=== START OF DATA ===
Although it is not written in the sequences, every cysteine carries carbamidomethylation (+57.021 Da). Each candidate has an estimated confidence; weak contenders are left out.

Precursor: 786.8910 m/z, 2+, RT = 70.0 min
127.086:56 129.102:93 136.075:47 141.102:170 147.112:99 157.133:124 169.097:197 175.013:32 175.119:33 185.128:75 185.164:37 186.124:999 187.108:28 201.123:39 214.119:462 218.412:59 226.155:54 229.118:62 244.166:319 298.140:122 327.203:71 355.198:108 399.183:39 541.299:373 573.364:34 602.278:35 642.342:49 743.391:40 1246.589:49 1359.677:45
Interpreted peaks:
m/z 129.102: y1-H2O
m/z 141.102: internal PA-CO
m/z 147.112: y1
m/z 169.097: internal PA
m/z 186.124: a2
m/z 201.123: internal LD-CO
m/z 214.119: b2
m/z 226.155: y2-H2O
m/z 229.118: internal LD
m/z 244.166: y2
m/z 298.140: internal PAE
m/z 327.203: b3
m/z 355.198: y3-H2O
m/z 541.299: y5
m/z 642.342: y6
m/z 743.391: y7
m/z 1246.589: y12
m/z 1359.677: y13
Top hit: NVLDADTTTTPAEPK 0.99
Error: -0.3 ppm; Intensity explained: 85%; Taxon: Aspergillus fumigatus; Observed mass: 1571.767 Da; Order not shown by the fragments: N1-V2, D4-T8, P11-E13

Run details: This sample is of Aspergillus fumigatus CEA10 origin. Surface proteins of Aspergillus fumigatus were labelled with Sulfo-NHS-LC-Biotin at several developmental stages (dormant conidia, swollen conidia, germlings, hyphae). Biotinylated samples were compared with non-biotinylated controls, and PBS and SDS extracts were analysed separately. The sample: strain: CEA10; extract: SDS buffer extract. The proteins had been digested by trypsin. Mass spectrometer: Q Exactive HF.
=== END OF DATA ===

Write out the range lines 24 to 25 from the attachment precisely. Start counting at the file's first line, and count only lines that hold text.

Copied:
Error: -0.3 ppm; Intensity explained: 85%; Taxon: Aspergillus fumigatus; Observed mass: 1571.767 Da; Order not shown by the fragments: N1-V2, D4-T8, P11-E13

Run details: This sample is of Aspergillus fumigatus CEA10 origin. Surface proteins of Aspergillus fumigatus were labelled with Sulfo-NHS-LC-Biotin at several developmental stages (dormant conidia, swollen conidia, germlings, hyphae). Biotinylated samples were compared with non-biotinylated controls, and PBS and SDS extracts were analysed separately. The sample: strain: CEA10; extract: SDS buffer extract. The proteins had been digested by trypsin. Mass spectrometer: Q Exactive HF.